Before moving the motion, I will make a few brief remarks about Phil Gallie's amendment. It is recommended that time for reflection will comprise mainly Christian prayers. However, there is a responsibility on all of us to ensure that this Parliament is inclusive and that it represents all parts of Scotland. By approaching time for reflection in the way outlined in the motion, I firmly believe that we will achieve the balance between Scotland's traditional Christian culture, as outlined by Mr Gallie, and the reality of Scotland as it is today.
We have a duty to represent all our constituents of whatever faith and of none. I believe that the motion is the best way to achieve that.
That the Parliament agrees that, further to the decision on motion S1M-1 on Prayers, the provision of a Time for Reflection should be as outlined below— Time for Reflection will be held in the Chamber in a
Thank you, Mr McCabe.
There is very little chance that I will be able to call everyone who wants to speak unless contributions are brief.
I call Mr Gallie to move his amendment.
I would like to use the lectern. I usually speak without too many notes, but I have some today as the debate is very important.
My amendment deletes "the balance of beliefs" from Mr McCabe's motion, and calls on the Parliament to commence the week's meetings of the Parliament with a Christian thought and prayer. That is not through bigotry or intolerance, but through my firmly held view that it is everyone's right to follow their religious belief as they choose.
Scotland and the United Kingdom's records are exemplary. My wish is that the same religious tolerance be observed throughout the world. I can imagine the reaction in Malaysia, Pakistan, Iran or Jerusalem should it be suggested that Christian prayers be said before their Parliaments' business commenced.
I offer no criticism of those countries for treasuring their religious beliefs and practices. My amendment is based not on race but on Scotland's traditional culture and faith. Surely no one in the chamber will deny Scotland's place in the family of Christian nations or, indeed, the worldwide Christian community.
The reality of Scotland today is illustrated in the 1991 census, which shows that only 1.3 per cent of the Scottish population is made up of ethnic minorities. Within that, the Chinese community has a large proportion of Christians and there are a number of Asian Christian Churches throughout Scotland.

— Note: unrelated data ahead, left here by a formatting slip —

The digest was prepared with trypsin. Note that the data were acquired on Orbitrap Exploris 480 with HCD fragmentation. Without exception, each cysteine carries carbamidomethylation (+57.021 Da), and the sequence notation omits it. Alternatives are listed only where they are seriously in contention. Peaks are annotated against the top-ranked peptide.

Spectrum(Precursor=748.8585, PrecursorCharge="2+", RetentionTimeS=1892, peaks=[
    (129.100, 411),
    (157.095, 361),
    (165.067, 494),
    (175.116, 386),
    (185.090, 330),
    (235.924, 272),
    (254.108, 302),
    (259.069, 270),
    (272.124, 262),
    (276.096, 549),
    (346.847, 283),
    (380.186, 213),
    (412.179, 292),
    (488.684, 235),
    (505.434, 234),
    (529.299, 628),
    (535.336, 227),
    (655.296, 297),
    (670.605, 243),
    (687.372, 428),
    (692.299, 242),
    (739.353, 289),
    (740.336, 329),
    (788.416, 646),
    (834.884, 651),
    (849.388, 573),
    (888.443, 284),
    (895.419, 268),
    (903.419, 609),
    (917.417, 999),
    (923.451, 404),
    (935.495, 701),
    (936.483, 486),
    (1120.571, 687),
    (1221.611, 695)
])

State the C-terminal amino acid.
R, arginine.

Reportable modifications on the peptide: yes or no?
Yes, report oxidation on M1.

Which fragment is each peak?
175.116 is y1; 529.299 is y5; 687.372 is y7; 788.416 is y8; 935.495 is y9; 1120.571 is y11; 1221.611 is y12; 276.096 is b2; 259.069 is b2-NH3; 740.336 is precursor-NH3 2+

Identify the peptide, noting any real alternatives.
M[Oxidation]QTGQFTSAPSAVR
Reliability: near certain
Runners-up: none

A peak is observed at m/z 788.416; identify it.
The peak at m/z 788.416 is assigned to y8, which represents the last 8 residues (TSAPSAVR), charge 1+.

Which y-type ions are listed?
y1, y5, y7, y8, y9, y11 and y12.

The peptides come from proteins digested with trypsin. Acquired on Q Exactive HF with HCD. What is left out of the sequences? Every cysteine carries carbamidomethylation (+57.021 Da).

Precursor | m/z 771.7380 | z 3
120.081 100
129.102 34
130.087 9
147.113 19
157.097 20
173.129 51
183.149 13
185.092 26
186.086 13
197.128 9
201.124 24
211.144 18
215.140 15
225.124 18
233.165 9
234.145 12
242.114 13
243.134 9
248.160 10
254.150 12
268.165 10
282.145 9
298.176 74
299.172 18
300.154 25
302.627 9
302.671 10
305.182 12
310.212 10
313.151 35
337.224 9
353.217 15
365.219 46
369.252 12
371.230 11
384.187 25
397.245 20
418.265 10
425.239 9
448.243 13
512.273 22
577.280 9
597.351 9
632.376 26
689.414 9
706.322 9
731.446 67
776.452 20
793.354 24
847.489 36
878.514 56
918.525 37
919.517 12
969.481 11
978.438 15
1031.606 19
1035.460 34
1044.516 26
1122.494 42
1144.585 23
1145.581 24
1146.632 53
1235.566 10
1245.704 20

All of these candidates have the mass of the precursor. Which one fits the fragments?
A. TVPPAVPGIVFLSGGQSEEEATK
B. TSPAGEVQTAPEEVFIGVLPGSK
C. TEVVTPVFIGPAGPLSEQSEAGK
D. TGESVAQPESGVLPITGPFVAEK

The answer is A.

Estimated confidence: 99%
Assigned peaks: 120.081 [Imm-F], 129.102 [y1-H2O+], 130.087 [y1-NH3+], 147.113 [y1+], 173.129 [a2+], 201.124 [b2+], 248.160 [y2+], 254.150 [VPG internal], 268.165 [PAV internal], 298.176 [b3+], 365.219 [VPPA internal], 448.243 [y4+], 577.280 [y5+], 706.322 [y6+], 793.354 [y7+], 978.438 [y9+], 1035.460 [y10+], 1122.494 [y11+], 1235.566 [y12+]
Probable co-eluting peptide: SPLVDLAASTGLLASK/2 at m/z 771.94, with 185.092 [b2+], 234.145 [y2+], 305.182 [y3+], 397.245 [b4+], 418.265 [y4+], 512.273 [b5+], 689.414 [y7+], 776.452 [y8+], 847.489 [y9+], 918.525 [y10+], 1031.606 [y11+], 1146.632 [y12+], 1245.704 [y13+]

Scotland's Christian faith can be said to date back to the 1st century, when the Roman legions were here. It was not until early in the 5th century that the Celtic Church could be said to have
The Celtic Church progressed into the medieval period, when a greater identification with western Christendom developed. That was almost certainly led by Queen Margaret, the wife of Malcolm Canmore of Dunfermline abbey fame.
The reformation saw Scotland revert to a more nationally aligned approach to religious observance and that, to an extent, remains today. However, it recognises broader Church interests and is inclusive as a result of the welcome ecumenical movement.
Perhaps an indication of the importance that we and other nations place on Christianity is the fact that our calendar is based on the date of Christ's birth. Our main holidays of Christmas and Easter relate to his birth and to his death on the cross.
Through the centuries, Scots have travelled the world doing good work and promoting Christ's name with great success. I think of Livingstone and Slessor and, in more recent times, Eric Liddle—who was certainly not prepared to compromise his Christianity.
As a Christian—albeit one whose commitment could at times be challenged—I am obliged to agree with the many who have written to me, and I am very thankful to those who wrote letters that I received today. They urge that we should not turn our back on Christian philosophy—that we should not turn our back on the commandments. Surely it must be wrong for any Christian to do other than promote his or her beliefs, and to cut across the very foundation of Christian belief by transgressing the first commandment: